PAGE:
World champion Sebastian Vettel raced to his 13th pole position of the year at the Indian Grand Prix on Saturday as he bids to equal Michael Schumacher's record for most wins in a season.
The young German, who reclaimed his title this month in Japan, heads an all-Red Bull front row at India's first Formula One race after Lewis Hamilton, who qualified second, was put back three places for an earlier infringement. Teammate Mark Webber takes the second spot after qualifying in the third position.
Vettel is now just one off Nigel Mansell's 1992 record of 14 poles in one year, and he can match Schumacher's achievement of winning 13 races in 2004 if he is victorious in all three remaining races.
"At the end my lap wasn't 100 percent but you always get out of the car thinking (that)," said Vettel, 24. "It's good to start the race from the front tomorrow. I think it's going to be an interesting race."
Ferrari's Fernando Alonso will start in the third place at the Buddh International Circuit on Sunday with Jenson Button, vying to hang on to second place in the drivers' standings, fourth.
Button's McLaren partner Lewis Hamilton will begin his challenge from fifth after being penalised three grid places for ignoring warning flags during free practice on Friday.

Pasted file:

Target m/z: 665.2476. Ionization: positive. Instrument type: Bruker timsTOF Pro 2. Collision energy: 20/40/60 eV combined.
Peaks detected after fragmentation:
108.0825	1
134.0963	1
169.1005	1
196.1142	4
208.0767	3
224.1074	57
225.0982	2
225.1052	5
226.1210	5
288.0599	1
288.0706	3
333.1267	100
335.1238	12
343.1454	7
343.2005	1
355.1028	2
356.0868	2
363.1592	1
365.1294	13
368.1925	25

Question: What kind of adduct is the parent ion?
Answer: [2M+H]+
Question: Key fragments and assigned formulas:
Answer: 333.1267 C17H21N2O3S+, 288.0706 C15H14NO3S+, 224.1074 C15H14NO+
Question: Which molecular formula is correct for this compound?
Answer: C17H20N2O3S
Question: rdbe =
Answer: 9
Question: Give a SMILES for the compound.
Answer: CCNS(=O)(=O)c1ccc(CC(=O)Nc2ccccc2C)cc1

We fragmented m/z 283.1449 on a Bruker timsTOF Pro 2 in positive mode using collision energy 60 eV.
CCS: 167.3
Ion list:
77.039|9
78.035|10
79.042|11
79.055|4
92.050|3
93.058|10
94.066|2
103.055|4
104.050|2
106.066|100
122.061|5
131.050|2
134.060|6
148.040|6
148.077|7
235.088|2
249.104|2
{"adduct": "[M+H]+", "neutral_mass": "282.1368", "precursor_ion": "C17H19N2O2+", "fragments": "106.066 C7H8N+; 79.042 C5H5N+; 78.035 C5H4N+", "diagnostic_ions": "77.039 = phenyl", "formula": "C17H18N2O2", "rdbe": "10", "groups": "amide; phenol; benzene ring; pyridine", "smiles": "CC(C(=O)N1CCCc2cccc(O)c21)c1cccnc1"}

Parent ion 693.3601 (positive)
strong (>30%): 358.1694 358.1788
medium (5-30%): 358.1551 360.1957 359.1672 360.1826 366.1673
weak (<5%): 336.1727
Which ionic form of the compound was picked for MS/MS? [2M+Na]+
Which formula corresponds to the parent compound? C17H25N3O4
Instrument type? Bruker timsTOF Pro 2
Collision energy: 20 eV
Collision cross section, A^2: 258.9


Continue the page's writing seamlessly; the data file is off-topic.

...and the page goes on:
And Ferrari's Felipe Massa will start sixth despite a dramatic crash in the dying seconds when his front wheel was knocked askew by a kerb and he ploughed nose-first into the barriers. The Brazilian was not hurt in the incident.
Vettel led the drivers into the 10-minute final session and he was never headed as he clocked 1min 24.178sec to take the honours on the dust-strewn course near New Delhi.
But seven-time champion Schumacher failed to reach the top-10 shoot-out after barely squeaking into the second qualifying segment in a disappointing outing.
India's Narain Karthikeyan was penalised five places for impeding the German in the first qualifying segment, and will start from the back of the grid.
"You should try to stay out of the way of people who are qualifying," said Schumacher, who gesticulated angrily at the HRT driver as he finally went past.
"When you're the person who receives this, you don't feel happy about it."
Button wore a black armband in memory of British IndyGP driver Dan Wheldon while Massa wore a '58' sticker on his helmet to commemorate MotoGP rider Marco Simoncelli.
Both racers died in competition in a tragic month for motorsport, casting a shadow over preparations for India's first ever Grand Prix.
High excitement over the event has been tempered by disquiet at the massive disparity between Formula One's super-rich and local people living in one of the world's poorest regions.
But organisers are already celebrating a smooth inauguration of the $400 million circuit as a boost for India's image after the embarrassment of last year's shambolic New Delhi Commonwealth Games.